During the 1970’s there was a significant increase in inflation in the US and the UK which made interest rates rise, thus damaging long term bonds. Gold’s price rose during the 1970’s and was the best asset during that era. Stocks spent the inflationary era of 1966 to 1982 going down 50% and then their prices returned to their starting points after a 16 year bear market, so on a nominal price return basis investors made no gains, however they did get dividends.
Could this time be different where yields are repressed by central banks and not allowed to rise in tandem with inflation? There was a precedent for that in the UK in the 1970’s the real rate of interest was deeply negative instead of being allowed to float up in tandem with inflation. However that was during the rule by the Labour party with currency controls, etc. so that era can’t be compared to modern era of economic freedom, despite today’s era of central bank manipulation.

   Dr. Lacy Hunt, who used to be an economist at the Fed, has repeatedly said that excessive debt acts to suppress consumption and growth, thus dampening inflation. My opinion is that there is an era, a huge generational tidal wave, where EM country workers continue to export low cost goods into Developed countries, causing underemployment and thus disinflation in the U.S. Couple that with excessive debt and it seems likely that inflation will be suppressed. Japan and the EU have been unsuccessful in trying to create inflation in their countries, so this may also happen in the U.S.
If stocks are now high priced at roughly double fair value then they are not a place to protect from inflation, since they need to drop in price 50% to reach fair value. Short term bonds might work the best since the bond market may respond to rising inflation by making the yield on new issues higher so as to reflect rising inflation. However, if the central banks wanted to, they could force rates to be artificially low.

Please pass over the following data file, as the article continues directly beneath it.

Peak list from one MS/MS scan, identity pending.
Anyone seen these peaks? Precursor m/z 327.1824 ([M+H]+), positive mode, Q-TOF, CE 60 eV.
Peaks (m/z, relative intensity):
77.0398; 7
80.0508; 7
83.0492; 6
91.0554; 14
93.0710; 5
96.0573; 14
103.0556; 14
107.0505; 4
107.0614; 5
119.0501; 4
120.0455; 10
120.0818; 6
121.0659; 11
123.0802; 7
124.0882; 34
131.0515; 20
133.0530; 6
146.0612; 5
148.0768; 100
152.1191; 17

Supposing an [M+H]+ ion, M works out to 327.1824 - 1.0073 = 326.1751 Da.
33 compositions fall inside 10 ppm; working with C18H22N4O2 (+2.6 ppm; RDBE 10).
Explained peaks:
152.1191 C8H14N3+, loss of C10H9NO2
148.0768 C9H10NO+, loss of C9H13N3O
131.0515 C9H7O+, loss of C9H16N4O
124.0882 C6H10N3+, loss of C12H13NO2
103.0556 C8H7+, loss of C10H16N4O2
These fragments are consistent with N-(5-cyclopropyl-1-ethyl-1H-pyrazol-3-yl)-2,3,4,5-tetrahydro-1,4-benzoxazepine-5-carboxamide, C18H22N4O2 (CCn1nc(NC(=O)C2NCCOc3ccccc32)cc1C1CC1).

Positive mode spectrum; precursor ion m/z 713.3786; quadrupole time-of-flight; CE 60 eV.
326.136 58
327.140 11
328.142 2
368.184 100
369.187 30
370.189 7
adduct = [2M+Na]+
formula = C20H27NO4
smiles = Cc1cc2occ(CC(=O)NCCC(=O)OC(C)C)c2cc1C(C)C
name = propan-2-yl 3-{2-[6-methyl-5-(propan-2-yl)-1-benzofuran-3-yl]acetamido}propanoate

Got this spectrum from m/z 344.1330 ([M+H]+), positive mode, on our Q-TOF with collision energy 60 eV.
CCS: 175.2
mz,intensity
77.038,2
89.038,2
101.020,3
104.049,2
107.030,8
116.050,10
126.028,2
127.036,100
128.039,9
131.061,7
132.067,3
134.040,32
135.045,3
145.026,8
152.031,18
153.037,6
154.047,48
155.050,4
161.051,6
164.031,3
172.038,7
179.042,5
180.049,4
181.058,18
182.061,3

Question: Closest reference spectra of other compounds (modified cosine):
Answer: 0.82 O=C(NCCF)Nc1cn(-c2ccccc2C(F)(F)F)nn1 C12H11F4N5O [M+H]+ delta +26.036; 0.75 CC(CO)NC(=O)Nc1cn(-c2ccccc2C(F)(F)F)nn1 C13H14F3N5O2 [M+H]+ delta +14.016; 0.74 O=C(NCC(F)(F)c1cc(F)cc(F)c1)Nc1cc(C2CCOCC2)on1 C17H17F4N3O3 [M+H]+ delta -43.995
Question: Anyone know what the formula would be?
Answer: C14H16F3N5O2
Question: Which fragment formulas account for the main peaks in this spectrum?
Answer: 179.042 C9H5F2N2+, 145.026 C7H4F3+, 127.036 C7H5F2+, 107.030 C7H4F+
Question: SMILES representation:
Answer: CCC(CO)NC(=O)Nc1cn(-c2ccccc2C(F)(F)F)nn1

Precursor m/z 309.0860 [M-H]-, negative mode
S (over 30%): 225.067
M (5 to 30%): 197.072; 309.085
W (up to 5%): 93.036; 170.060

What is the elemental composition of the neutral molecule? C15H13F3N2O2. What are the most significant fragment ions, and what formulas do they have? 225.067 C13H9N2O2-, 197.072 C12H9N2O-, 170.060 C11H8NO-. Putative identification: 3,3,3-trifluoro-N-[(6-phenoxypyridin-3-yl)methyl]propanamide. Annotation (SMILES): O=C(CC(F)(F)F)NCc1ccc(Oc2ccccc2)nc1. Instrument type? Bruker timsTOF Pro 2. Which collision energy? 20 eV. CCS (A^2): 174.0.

If central banks create artificially low yields then insurance companies, annuities, pensions will all become disfunctional and these institutions could lobby Congress to rein in the Fed. The Fed was created in 1913 to solve and prevent banking crisis. Yet now central banks that have negative yields are creating a new systemic crash risk as they undermine banks and insurance companies with negative yields. At some point Congress may put a stop to this. Nothing lasts forever, eventually central banking’s wrong-headed policies of negative yields and QE will be discredited and the negative yield policies will stop. When people see that QE and low rates mainly helped wealthy stock market investors then the political winds will shift and central banks may become the whipping boy, used as a distraction by politicians. If leftists get elected the tax increases they will institute will be deflationary; if aggressive deficit spending goes out of fashion then there will be less stimulus and thus less inflation.
While waiting for this to stop, what should investors do to protect themselves: diversify into precious metals, which can sometimes go up even during deflation if there is a climate of panic. Avoid risky investments such as average quality stocks. Beware that chasing after dividend yield while losing 50% of the value of one’s stocks is not something that you should seek to do. Avoid junk bonds and instead focus on quality investment grade bonds. Avoid bonds that can be refinanced as you will then lose your bonds with good yields and have to reinvest at lower yields if rates keep dropping. Muni bonds when newly issued often have a 10 year call protection and Treasuries usually can’t be called at all. Commodities may not be a safe haven against inflation if there is also a secular demographic tide of less use of them and a secular economic trend of an ever more efficient, cheaper cost to extract commodities. If society becomes poorer as result of having too much debt then society will have to reduce consumption of commodities and thus I don’t expect a repeat of the 1970’s inflation. The 1970’s inflation was mainly caused by labor markets and a lack globalization. That era has no comparison with the modern era of ruthless U.S. employers destroying union shop jobs and shipping work out to the rural south or offshore. A new era of even cheaper imported goods will occur as the U.S. discourages imports from China then factories will move to cheaper frontier markets like Burma or Ethiopia. As foreign currencies weaken even more against the dollar this will trigger recession in EM countries resulting in even more subsidized make-work export industries exporting cheaper goods to the U.S.
The big future problem for the globe is not inflation but rather it is the disinflationary risk of excess debt, excessive global export competition, along with a demographic tide of lower population growth that is a source of a global low growth economy. Assuming China’s era of high growth is over then global economy will enter an era of lower growth, yet the world has far higher debts than that of 20 years ago.
Investors need independent financial advice about the risks of inflation and the risks of a deflationary stock crash.